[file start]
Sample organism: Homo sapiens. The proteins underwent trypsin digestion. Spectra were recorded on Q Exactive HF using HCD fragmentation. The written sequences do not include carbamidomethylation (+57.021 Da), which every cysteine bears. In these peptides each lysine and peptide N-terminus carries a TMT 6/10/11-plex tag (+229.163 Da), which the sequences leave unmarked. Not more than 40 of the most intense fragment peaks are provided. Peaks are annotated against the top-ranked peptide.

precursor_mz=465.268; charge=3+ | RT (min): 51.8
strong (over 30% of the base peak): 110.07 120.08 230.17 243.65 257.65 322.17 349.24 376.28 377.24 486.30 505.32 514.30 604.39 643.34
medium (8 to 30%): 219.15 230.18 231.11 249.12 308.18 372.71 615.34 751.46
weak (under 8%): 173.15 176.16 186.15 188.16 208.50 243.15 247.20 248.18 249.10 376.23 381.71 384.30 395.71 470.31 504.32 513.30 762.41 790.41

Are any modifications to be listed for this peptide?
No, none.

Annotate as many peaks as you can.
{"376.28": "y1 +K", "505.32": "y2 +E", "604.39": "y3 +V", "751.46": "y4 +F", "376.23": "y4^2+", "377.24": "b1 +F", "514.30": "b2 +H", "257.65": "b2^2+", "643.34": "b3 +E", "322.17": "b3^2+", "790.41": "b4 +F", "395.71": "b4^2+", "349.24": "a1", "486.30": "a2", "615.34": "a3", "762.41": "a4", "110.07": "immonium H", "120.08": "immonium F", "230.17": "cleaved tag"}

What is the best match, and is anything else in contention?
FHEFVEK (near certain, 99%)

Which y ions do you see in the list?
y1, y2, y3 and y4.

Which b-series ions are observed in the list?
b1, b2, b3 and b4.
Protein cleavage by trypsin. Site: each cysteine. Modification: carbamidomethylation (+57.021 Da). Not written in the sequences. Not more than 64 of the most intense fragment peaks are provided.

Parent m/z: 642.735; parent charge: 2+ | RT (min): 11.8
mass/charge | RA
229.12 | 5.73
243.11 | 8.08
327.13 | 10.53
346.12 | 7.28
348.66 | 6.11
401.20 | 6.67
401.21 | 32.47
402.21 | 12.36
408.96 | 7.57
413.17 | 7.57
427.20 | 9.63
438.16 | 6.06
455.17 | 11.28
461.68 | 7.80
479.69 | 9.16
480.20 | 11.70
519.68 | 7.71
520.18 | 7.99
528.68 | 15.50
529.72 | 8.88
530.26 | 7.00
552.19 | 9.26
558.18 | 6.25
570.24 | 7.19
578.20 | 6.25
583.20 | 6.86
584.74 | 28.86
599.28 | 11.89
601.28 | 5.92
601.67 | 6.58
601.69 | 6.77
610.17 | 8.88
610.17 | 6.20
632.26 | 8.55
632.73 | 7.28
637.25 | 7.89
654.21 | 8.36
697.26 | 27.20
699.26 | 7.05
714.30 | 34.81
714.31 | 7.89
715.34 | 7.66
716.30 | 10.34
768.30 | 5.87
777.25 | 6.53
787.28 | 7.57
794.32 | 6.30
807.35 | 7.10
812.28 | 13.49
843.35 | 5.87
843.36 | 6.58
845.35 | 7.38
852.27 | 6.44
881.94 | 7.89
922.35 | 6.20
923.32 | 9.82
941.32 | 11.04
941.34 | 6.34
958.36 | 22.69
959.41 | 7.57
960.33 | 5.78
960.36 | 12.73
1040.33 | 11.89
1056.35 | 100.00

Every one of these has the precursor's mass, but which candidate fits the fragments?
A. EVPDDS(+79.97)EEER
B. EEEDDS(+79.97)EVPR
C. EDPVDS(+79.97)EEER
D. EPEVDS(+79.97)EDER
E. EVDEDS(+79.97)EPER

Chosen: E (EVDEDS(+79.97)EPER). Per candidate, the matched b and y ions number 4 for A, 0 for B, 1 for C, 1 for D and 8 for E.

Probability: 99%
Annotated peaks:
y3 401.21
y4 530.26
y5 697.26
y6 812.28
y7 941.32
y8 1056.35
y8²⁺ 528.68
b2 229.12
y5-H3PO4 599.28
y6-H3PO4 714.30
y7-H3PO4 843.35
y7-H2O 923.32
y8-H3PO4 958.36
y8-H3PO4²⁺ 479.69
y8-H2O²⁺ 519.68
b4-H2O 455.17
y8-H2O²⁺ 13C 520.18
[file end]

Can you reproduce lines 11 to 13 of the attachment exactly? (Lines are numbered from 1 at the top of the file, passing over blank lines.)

FHEFVEK (near certain, 99%)

Which y ions do you see in the list?
y1, y2, y3 and y4.